St. Athanasius wrote rules for our first monasteies and convents.

Saturday, 5/2/15

Today we honor St. Athansius, a key figure in the early. Church. Born in Alexandria Egypt in 298 ad.,. He was fifteen, playing with other boys on the beach in Alexandria, when  he was spotted by Bishop Alexandria spotted him showing the others how a priest offered Mass..

Bishop Alexander, admiring the boy’s cleverness and devotion, took him under his wing, seeing to his receiving a fine education, and taking young Athy along with him when he was visiting believers in upper Egypt. The highlight of those trips had them visiting with  Anthony, a man who for fifty years had lived  alone with God in the desert.

A big turning point for Christianity came in 315 when Emperor Constantine had changed the status of Christians, turning them from being fugitives to their being honored citizens. The Emperor appointed Bishop Alexander his chief magistrate in Alexandria.

The situation had changed, so that when before that a Christian could not get a government post, after that, no one could get a post unless he were a Christian. This resulted in all Christian assemblies being crowded with, and cheapened by job-seekers.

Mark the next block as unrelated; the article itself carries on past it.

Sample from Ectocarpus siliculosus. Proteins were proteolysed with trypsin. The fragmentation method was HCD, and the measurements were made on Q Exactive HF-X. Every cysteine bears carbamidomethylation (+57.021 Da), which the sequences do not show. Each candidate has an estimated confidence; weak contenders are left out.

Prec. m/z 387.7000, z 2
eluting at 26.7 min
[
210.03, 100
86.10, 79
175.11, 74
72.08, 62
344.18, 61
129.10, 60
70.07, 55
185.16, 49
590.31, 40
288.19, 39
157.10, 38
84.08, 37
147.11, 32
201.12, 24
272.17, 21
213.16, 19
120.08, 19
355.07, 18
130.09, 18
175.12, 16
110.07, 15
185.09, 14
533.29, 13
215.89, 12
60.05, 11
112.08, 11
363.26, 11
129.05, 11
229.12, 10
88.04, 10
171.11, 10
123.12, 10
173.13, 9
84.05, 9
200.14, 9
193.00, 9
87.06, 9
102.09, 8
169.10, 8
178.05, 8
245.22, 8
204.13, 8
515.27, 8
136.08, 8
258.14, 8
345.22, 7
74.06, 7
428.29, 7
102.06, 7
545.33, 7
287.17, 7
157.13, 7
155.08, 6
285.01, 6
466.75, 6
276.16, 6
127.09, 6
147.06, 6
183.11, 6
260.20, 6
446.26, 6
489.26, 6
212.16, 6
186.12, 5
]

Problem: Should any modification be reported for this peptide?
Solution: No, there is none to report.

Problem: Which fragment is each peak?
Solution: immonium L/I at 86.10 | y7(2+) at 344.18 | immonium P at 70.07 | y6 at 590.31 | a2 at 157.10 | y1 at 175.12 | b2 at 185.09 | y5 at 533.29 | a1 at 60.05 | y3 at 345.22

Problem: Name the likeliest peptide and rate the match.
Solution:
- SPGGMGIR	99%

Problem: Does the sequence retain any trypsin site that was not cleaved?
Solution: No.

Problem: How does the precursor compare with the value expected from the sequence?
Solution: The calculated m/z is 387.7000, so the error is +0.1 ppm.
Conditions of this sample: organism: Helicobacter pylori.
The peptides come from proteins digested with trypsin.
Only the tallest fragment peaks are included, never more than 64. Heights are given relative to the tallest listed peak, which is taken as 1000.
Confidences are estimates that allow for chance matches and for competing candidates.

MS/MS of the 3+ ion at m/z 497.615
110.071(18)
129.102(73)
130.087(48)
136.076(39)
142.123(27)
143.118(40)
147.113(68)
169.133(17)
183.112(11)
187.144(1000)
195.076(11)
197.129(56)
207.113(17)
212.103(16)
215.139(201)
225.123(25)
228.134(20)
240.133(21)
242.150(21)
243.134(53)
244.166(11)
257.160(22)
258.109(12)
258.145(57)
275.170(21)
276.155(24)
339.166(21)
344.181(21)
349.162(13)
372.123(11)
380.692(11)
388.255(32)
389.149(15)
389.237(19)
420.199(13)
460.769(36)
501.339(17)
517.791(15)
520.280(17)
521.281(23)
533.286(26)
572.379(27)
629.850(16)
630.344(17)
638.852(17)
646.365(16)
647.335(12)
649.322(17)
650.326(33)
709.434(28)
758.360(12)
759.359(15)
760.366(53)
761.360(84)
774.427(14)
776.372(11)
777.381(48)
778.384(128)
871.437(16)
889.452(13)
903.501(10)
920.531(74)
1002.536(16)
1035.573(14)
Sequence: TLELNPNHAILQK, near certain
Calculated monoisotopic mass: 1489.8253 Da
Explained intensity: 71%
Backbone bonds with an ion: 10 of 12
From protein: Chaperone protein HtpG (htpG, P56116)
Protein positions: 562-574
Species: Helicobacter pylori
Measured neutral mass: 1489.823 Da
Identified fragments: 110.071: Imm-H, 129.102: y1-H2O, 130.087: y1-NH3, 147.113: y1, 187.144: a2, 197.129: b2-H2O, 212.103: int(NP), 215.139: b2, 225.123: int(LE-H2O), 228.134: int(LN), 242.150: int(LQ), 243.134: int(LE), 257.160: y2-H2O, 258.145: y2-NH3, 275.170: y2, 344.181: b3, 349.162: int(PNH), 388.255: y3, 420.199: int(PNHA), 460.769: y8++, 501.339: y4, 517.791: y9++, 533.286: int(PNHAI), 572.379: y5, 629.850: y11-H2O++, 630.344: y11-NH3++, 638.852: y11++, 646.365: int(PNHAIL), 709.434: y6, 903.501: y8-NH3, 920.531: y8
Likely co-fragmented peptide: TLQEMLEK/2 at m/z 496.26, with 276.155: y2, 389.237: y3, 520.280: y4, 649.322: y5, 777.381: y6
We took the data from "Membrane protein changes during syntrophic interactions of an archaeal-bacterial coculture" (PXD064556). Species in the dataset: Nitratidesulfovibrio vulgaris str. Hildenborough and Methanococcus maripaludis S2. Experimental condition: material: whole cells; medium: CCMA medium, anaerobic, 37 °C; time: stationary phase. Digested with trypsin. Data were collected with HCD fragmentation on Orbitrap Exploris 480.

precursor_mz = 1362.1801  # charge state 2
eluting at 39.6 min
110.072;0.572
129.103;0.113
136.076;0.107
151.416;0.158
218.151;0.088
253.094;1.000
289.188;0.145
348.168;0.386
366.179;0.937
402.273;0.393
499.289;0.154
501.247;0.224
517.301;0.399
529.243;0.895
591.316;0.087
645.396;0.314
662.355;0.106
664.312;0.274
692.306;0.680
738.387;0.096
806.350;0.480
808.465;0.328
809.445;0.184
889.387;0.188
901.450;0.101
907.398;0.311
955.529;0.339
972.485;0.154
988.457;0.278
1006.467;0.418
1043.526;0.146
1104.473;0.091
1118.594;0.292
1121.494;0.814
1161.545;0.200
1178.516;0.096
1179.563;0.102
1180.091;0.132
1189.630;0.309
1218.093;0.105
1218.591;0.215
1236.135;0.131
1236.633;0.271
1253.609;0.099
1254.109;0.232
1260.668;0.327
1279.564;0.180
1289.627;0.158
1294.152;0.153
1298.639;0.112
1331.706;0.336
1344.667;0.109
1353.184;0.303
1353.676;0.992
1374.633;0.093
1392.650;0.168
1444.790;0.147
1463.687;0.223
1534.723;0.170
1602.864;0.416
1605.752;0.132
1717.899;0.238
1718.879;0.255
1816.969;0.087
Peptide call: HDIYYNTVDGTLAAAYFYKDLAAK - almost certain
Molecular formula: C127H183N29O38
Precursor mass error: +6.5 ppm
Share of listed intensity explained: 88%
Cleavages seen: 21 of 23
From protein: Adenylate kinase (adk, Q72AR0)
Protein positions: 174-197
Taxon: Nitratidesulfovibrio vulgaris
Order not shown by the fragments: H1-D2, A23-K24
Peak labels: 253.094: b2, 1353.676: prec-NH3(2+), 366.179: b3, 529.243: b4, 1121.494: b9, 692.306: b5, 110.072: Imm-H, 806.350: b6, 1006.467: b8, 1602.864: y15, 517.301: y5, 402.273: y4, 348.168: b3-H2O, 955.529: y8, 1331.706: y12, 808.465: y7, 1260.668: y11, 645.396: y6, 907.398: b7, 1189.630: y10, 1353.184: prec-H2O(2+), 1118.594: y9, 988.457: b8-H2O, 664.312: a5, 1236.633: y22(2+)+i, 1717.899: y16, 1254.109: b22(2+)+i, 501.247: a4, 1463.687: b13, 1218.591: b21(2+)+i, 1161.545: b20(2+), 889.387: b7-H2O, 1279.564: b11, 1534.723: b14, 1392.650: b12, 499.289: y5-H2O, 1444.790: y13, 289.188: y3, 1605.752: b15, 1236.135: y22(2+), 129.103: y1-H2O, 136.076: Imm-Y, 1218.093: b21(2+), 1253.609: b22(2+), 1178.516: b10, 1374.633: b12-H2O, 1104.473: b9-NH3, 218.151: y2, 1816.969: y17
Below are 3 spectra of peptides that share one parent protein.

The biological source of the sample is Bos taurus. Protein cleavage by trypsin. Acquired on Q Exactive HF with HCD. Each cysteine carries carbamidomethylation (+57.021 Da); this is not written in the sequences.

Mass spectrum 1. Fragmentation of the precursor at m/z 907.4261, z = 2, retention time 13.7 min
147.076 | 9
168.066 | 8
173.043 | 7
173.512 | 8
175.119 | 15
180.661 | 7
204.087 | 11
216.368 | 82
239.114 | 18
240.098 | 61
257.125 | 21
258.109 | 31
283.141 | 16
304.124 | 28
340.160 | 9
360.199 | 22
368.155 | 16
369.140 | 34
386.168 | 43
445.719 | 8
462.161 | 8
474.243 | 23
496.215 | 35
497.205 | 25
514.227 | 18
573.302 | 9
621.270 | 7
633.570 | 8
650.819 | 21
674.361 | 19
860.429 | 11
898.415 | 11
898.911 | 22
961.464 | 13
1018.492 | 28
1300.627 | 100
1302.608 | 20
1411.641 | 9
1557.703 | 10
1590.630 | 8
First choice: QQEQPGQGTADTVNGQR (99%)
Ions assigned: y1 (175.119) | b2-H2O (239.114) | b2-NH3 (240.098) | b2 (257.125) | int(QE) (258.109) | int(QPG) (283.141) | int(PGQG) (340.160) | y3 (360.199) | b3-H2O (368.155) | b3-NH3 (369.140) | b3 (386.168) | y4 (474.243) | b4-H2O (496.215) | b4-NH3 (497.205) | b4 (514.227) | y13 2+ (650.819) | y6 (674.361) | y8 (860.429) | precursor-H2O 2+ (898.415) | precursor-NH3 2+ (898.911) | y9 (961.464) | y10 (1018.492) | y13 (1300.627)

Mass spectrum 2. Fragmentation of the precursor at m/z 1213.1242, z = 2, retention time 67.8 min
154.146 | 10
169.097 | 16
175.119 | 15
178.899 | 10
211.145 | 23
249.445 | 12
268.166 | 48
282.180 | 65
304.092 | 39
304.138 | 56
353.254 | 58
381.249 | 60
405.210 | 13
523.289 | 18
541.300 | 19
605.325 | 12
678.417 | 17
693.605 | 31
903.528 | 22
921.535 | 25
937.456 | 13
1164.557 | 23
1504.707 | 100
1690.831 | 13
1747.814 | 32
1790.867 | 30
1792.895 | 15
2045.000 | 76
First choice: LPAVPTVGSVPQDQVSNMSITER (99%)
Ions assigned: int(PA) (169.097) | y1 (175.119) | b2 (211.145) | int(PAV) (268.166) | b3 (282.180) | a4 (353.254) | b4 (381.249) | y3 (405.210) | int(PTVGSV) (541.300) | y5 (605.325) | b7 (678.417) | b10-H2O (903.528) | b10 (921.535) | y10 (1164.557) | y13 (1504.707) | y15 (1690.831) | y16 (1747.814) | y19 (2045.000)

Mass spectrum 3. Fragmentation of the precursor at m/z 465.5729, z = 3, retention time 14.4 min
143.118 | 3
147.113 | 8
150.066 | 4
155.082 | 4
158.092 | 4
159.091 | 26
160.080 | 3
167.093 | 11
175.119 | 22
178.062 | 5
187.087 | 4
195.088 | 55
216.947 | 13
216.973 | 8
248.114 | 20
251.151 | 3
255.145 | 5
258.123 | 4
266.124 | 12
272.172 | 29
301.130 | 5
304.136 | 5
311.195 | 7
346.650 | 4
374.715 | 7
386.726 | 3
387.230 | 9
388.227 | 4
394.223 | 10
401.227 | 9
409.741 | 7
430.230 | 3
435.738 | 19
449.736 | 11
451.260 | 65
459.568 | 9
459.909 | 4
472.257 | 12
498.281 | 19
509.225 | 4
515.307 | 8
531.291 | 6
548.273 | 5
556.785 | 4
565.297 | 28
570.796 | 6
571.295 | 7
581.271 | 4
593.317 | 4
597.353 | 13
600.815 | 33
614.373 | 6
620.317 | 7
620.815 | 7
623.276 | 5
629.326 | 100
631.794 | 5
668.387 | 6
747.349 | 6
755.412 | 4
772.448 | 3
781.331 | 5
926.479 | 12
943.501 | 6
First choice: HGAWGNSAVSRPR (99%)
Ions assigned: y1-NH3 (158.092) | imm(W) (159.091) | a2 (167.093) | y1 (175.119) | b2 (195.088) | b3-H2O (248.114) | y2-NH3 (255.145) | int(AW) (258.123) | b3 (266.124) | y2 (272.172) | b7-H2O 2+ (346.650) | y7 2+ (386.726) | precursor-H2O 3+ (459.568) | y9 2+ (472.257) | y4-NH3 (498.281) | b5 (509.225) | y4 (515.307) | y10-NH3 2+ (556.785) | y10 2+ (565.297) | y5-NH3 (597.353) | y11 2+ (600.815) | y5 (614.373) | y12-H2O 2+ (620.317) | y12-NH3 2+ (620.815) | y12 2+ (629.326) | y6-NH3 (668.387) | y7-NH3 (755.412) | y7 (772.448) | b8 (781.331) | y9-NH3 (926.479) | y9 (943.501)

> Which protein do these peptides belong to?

That in turn, had a number of serious Christians abandoning their churches, heading for the desert where they could be lone with God. Athanasius was of one mind with a man named Pachomius, who, after copying Anthony’s hermit existence, had a strong recollection of Jesus saying, “By this will men know that you are my disciples, that you have love for one another.” That brought Pachomius to found the first religious order in the Church. At the same time, his sister Mary founded the first religious order of nuns.

Meanwhile, there was trouble brewing in Alexandria. Arius, a seventy-year-old priest was telling his people that although Jesus was a wonderful man, he was not the unique Son of God. All the other priests in Egypt, assembled in a synod called by Bishop Alexander, condemned the teaching of Arius.

However Christians in Syria and Constantinople, the trading rivals of Egypt, accepted the teaching of Arius, which came to be called “Arianism.”

Constantine, angered by this dissension in his empire, commanded all the bishops to assemble at Nicea near Constantinople. There, he forced them to sign the Nicene Creed, which states that Jesus is the Word of God which is of one substance with the Father,

At the death of Bishop Alexander in 328 Athanasius was made the new bishop of Alexandria, but things went poorly for him. At the death of Constantine in 337, the world discovered that his son Constantius, who succeeded him as emperor, had become an Arian, and he banished Athanasius from Alexandria.

Athanasius, fleeing to Rome, wrote a beautiful biography of Anthony’s long desert years. Additionally, he wrote a detailed life of the monks living in common with Pachomius, and of the nns living in common with Mary.

That account caught on like wildfire, leading each of the major saint in that century to fund monasteries. So it was with Jerome, Augustine, Benedict and his sister Scholastica, and then Patrick.       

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